3 Best Vitamin for Energy and Metabolism
The main source of energy for our bodies is the food we eat every day. Fats, proteins, and carbohydrates are needed as fuel, while other nutrients like vitamins and minerals provide assistance to our body’s various systems, helping them operate smoothly. Some of these nutrients are responsible for supporting our metabolisms, thus making them extremely necessary to our bodies’ continued production of energy. In this article, we will examine 3 vitamins that help with energy and boost your metabolism: B vitamins, vitamin D, and vitamin C.
Perhaps the most well-known energy and metabolism boosting nutrients, the 8 B vitamins each play a unique role in fueling your body’s systems. They are all necessary for proper metabolic function and can even help cells with the conversion of food into glucose, which is then used as fuel. The B vitamins, their alternative names, and their daily recommended dosages for the average adult are as follows (1):
- Vitamin B1 (thiamin): 1.1-1.2 mg
- Vitamin B2 (riboflavin): 1.1-1.3 mg
- Vitamin B3 (niacin): 14-16 mg NE
- Vitamin B5 (pantothenic acid): 5 mg
- Vitamin B6 (pyridoxine): 1.3-1.7 mg
- Vitamin B7 (biotin): 30 mcg
- Vitamin B9 (folate, folic acid): 400 mcg DFE
- Vitamin B12 (cobalamin): 2.4 mcg
Vitamins B1 and B6 both metabolize protein, with B6 also metabolizing fat and carbohydrates (2). Without proper metabolic support from these vitamins, your body could instead store the nutrients from food in the form of fat, meaning you receive less energy and could even gain weight as a result.
Though all the B complex vitamins are essential, vitamin B12 is somewhat of a superstar among them, especially when it comes to energy. Many people have begun substituting vitamin B12 supplements in place of their usual midday coffee to counteract fatigue. Not only is it a source of natural energy through metabolic support, but it also avoids unnecessary sugars and caffeine often found in coffee or energy drinks.
The B complex vitamins appear in various foods, including seafood, nuts, seeds, beans, whole grains, beets, spinach, kale, and citrus fruits (3). Vitamin B12 in particular is only found in animal products, however, making it more difficult for vegans and vegetarians to come by this important nutrient naturally through diet. If you feel you are not regularly getting enough of B12 or the other B vitamins, you may want to consider trying a multivitamin that contains B complex.
Vitamin D provides energy in a slightly different way compared to the B complex vitamins. A 2013 UK study showed that vitamin D plays an essential role in powering muscles and other parts of the body via its support of mitochondria (4). Mitochondria act as the power source for cells, generating the energy needed to prevent fatigue. Vitamin D helps mitochondria use oxygen, enabling better function. It’s also worth noting that muscle fatigue is a common symptom of vitamin D deficiency.
The daily recommended amount of vitamin D for the average adult is 15 mcg (5).However, known as the sunshine vitamin, vitamin D does not appear naturally in many foods. Rather, it is produced by your skin when it comes in contact with sunlight. There are some cereals and dairy products that are fortified with vitamin D, but the main source for most people is sunlight. If you are unable to get outside as often as you might like, then you may be at a small risk for vitamin D deficiency. One way to give your body an extra boost of this important nutrient is to take a multivitamin that provides your daily dose of vitamin D. Just remember to talk to your doctor before starting any new supplement.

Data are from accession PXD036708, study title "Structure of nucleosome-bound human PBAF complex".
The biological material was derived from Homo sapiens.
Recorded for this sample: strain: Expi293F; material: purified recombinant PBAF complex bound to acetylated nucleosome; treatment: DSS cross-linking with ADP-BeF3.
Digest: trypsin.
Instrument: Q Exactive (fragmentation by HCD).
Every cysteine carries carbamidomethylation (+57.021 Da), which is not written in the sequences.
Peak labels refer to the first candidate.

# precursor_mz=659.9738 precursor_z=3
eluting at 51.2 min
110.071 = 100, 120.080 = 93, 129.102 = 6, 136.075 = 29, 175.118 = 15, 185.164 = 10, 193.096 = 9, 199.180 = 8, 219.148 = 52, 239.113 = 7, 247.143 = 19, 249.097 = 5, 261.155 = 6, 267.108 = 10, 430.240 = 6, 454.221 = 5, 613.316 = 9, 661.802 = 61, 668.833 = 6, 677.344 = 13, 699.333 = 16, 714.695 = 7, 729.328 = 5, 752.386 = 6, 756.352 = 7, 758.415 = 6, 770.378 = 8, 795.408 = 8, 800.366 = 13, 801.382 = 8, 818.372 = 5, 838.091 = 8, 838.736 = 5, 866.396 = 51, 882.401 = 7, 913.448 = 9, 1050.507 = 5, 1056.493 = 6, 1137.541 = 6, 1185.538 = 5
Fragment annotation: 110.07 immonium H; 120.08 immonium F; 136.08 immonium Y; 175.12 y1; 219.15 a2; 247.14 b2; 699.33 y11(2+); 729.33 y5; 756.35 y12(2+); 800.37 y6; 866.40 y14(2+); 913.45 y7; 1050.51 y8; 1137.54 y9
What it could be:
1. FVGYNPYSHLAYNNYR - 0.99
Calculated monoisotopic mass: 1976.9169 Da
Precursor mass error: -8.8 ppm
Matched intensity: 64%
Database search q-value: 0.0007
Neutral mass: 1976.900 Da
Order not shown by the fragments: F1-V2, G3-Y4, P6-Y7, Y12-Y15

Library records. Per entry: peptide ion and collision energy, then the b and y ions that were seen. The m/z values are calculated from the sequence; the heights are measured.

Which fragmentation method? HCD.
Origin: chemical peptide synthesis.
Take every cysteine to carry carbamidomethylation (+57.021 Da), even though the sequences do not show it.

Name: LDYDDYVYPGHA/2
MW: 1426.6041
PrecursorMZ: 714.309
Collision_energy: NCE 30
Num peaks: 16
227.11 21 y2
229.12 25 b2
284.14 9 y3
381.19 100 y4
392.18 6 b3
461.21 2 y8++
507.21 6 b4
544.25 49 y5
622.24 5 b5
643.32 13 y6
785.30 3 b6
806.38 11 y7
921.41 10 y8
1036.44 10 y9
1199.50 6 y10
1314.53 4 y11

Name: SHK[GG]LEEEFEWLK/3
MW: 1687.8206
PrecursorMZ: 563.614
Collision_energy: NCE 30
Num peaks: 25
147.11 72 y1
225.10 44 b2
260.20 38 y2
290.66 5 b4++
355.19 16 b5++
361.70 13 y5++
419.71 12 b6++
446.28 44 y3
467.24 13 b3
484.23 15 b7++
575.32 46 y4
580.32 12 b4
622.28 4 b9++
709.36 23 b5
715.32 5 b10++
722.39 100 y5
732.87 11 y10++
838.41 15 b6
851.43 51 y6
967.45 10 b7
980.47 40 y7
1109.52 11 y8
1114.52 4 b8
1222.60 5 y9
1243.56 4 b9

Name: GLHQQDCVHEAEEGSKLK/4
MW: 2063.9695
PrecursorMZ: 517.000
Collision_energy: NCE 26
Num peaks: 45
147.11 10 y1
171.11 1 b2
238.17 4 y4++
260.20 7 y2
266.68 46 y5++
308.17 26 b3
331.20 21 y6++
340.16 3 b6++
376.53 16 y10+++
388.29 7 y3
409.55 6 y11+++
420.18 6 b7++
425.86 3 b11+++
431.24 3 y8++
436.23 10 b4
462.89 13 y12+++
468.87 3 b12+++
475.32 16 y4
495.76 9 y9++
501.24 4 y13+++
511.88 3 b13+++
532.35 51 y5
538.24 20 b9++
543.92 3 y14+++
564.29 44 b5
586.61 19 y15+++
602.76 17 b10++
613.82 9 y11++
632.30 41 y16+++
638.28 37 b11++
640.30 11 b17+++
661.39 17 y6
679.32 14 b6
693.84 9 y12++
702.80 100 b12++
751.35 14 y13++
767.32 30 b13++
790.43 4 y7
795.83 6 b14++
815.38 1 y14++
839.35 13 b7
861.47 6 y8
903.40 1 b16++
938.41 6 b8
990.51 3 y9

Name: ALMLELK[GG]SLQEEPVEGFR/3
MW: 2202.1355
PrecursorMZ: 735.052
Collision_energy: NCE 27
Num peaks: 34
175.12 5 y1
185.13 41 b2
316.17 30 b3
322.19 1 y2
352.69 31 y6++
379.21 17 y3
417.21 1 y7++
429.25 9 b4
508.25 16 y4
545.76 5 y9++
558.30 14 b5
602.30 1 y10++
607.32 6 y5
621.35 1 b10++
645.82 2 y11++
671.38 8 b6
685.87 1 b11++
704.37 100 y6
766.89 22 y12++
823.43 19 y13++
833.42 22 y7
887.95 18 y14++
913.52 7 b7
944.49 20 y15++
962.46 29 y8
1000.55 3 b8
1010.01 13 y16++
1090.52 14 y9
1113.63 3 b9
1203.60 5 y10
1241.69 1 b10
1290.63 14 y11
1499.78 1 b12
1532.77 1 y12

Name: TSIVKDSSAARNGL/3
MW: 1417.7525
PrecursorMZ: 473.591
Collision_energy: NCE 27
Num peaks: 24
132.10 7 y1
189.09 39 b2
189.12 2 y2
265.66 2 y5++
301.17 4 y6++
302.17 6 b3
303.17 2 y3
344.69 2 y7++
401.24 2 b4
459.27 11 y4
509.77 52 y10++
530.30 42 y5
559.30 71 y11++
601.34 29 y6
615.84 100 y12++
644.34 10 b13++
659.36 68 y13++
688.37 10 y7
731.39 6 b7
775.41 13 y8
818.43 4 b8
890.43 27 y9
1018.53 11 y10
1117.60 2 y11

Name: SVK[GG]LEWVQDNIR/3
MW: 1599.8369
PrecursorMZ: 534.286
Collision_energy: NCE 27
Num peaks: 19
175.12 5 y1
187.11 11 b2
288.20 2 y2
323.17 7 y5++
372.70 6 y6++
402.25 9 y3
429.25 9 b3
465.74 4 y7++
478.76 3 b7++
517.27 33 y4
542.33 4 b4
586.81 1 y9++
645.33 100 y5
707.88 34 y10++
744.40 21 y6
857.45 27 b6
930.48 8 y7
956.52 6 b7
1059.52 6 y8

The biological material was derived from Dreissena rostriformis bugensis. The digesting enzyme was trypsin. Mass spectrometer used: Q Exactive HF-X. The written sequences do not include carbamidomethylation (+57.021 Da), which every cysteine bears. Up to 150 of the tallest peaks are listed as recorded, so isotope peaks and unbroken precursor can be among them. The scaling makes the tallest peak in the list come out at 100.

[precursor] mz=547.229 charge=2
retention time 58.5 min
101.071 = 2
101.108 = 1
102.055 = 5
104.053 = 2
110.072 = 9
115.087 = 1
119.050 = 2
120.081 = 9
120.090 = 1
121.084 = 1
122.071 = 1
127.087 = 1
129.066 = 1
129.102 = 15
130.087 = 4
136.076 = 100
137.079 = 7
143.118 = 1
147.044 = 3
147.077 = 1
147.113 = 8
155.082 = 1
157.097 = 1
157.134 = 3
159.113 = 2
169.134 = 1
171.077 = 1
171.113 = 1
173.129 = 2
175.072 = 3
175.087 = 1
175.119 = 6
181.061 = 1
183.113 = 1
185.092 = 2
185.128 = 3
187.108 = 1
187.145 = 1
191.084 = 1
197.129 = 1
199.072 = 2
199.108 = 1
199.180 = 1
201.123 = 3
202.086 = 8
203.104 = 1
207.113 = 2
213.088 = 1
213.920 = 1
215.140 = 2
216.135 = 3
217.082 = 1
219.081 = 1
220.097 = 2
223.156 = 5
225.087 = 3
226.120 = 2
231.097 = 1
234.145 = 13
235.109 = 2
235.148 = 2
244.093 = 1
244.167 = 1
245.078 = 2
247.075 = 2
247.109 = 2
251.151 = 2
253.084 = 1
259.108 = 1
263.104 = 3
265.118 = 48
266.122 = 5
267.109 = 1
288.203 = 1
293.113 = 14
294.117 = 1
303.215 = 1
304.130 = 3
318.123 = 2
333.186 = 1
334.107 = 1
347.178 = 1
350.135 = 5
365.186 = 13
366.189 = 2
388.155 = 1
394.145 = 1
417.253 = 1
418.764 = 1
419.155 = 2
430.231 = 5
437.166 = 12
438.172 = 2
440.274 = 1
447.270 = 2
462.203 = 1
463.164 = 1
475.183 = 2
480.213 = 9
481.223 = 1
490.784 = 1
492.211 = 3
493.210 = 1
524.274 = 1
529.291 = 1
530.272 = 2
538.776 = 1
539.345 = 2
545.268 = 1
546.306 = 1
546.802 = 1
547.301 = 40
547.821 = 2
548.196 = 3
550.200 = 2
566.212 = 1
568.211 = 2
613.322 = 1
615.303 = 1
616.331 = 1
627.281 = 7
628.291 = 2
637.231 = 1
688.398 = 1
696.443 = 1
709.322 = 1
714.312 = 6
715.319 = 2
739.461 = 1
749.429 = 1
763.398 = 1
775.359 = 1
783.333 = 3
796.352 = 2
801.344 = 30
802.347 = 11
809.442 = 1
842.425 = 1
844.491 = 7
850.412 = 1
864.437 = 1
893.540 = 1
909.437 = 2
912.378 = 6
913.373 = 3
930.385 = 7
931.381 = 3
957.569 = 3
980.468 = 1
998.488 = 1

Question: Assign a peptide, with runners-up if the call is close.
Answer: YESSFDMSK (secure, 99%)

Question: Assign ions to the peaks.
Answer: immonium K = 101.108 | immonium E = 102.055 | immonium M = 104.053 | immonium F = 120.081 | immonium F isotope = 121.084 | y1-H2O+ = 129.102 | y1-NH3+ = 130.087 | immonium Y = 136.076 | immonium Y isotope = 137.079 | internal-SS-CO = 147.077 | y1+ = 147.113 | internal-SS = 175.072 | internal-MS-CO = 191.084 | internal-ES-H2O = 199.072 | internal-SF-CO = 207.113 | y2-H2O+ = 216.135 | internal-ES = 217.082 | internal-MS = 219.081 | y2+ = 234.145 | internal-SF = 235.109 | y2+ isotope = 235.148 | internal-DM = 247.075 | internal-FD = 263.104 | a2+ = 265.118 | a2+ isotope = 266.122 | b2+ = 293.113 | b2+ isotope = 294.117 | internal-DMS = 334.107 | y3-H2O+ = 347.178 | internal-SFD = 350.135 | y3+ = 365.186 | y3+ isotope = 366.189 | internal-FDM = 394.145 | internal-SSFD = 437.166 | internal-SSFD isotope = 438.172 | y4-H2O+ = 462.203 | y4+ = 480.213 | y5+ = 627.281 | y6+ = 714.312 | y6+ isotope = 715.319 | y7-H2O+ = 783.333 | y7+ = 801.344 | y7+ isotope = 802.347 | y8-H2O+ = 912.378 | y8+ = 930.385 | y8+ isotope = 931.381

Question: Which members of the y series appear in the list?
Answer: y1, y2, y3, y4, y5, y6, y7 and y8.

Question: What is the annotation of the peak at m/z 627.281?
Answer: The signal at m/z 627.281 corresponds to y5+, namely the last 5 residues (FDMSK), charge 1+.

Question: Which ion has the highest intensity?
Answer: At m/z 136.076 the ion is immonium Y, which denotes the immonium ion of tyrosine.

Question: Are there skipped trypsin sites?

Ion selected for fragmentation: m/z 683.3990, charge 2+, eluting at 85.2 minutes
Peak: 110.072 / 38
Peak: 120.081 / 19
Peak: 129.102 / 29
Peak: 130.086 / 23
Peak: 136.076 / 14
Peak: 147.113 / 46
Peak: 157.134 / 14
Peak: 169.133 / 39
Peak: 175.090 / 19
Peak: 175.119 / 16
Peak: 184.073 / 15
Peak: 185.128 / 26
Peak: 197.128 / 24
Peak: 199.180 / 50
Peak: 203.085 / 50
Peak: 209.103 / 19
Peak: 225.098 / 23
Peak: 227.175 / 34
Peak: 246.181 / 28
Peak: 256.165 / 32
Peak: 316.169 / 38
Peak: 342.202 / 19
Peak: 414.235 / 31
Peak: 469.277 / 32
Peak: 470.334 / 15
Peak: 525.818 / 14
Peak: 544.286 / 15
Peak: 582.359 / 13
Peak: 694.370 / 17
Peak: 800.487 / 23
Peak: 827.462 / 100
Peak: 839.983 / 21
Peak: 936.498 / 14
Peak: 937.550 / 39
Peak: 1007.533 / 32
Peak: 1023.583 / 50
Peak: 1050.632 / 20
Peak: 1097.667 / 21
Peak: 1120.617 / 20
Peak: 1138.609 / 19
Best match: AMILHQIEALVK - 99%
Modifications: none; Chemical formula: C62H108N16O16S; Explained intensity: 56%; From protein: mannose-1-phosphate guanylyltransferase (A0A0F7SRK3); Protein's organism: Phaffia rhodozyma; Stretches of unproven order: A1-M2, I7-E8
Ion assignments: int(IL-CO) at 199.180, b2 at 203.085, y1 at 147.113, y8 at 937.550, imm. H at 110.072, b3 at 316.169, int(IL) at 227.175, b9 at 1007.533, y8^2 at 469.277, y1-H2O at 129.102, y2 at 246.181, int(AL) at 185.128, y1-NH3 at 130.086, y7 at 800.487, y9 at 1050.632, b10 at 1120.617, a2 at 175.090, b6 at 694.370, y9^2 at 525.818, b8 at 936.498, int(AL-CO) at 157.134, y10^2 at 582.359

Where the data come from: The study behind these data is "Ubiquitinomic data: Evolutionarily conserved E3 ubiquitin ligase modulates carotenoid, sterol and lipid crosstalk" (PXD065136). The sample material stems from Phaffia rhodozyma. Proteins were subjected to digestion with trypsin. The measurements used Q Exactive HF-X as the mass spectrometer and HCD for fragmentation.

Although vitamin C is most commonly known for its ability to support the immune system, it does have some energy boosting abilities as well. Most notably, vitamin C is great for iron absorption. Iron deficiency can be a major source of fatigue, especially for vegans and vegetarians who may be unable to eat iron-rich foods like meat. Vitamin C helps convert plant-based iron sources, which are sometimes difficult to absorb, into forms that are more easily absorbed, increasing your overall iron intake and hopefully preventing fatigue caused by iron deficiency (6).
The recommended daily amount of vitamin C for the average adult is 75-90 mg (7). Vitamin C is found in tons of healthy foods, particularly fruits and vegetables. Some examples of fruits and veggies that are rich in vitamin C include citrus fruits like grapefruits, lemons, oranges, and kiwis as well as bell peppers, tomatoes, and broccoli.
- “Dietary Supplement Fact Sheets.” National Institutes of Health, 2022, https://ods.od.nih.gov/factsheets/list-all.
- Crichton-Stuart, Cathleen. “Vitamins and Minerals That Boost Metabolism.” Medical News Today, 31 July 2018, https://www.medicalnewstoday.com/articles/322644.
- Cronkleton, Emily. “Why Is Vitamin B Complex Important, and Where Do I Get It?” healthline, 29 April 2022, https://www.healthline.com/health/food-nutrition/vitamin-b-complex.
- “Vitamin D Proven to Boost Energy – From Within the Cells.” Newcastle University, 6 April 2013, https://www.ncl.ac.uk/press/articles/archive/2013/04/vitamindproventoboostenergyfromwithinthecells.html.
- “Vitamin D Fact Sheet for Consumers.” National Institutes of Health, 2 June 2022, https://ods.od.nih.gov/factsheets/VitaminD-Consumer.
- Raman, Ryan. “7 Impressive Ways Vitamin C Benefits Your Body.” healthline, 18 February 2020, https://www.healthline.com/nutrition/vitamin-c-benefits.
- “Vitamin C Fact Sheet for Consumers.” National Institutes of Health, 22 March 2021, https://ods.od.nih.gov/factsheets/VitaminC-Consumer.